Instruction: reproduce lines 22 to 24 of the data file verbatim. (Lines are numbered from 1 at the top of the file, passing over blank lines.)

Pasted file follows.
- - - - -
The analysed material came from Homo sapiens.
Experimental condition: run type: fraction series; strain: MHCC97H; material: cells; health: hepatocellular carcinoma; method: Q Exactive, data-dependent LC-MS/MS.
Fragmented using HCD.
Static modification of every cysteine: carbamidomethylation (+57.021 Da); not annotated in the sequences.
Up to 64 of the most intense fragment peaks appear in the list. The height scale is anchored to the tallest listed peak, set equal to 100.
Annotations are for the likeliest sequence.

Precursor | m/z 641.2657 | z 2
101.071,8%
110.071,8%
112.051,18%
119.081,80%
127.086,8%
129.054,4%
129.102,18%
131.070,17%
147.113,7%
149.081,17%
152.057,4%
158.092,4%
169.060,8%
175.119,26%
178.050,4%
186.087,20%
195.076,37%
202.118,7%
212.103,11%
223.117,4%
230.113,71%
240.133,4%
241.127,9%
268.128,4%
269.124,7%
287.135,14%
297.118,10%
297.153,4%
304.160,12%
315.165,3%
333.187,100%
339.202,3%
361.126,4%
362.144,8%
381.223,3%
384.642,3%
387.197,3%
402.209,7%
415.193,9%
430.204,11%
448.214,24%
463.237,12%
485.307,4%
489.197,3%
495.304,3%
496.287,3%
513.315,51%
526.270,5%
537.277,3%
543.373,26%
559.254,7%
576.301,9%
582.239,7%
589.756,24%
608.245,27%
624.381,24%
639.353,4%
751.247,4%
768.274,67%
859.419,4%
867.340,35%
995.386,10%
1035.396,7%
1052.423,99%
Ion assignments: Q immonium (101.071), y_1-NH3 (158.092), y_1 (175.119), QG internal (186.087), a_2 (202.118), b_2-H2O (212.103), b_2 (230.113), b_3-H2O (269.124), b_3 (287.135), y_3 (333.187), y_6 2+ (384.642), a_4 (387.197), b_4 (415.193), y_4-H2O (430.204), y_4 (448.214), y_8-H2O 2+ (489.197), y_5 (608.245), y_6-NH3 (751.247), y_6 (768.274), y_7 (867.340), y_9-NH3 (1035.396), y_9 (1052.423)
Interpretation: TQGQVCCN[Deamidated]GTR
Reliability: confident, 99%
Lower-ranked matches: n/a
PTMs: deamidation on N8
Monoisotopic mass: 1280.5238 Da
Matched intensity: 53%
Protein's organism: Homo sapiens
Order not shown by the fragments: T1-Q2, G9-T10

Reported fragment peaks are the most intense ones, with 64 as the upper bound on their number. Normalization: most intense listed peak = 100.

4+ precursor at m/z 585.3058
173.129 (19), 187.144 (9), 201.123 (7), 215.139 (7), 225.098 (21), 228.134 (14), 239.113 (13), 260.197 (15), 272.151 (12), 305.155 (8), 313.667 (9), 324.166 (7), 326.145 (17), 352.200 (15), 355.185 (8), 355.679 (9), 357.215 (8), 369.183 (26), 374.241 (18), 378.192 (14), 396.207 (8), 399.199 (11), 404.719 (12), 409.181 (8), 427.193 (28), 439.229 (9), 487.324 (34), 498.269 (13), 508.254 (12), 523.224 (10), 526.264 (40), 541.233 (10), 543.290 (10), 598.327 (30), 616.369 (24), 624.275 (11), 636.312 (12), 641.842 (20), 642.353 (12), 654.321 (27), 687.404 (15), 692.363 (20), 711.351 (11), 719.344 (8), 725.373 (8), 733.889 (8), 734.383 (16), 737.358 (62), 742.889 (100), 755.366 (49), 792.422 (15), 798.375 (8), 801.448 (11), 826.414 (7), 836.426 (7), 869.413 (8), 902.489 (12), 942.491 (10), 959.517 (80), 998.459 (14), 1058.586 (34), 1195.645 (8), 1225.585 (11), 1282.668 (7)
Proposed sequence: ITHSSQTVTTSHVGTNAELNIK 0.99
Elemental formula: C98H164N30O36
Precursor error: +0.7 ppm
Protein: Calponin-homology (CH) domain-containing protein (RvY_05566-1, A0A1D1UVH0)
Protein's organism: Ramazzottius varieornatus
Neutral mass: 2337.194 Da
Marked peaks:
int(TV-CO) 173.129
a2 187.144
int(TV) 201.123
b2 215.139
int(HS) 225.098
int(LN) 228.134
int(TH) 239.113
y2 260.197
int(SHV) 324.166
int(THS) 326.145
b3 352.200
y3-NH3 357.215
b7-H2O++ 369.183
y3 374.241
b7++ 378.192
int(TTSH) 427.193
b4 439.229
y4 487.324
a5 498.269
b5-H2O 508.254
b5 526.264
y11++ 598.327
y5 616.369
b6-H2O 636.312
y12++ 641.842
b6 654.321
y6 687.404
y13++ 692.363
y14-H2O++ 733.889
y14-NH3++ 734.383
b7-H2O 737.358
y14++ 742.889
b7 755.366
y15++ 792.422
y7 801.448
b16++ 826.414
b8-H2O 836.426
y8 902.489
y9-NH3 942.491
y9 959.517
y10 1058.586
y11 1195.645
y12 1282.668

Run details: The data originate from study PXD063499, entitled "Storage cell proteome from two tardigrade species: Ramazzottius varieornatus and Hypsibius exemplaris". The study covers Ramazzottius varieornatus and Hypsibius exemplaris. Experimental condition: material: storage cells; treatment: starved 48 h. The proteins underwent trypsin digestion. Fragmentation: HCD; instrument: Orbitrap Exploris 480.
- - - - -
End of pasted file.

178.050,4%
186.087,20%
195.076,37%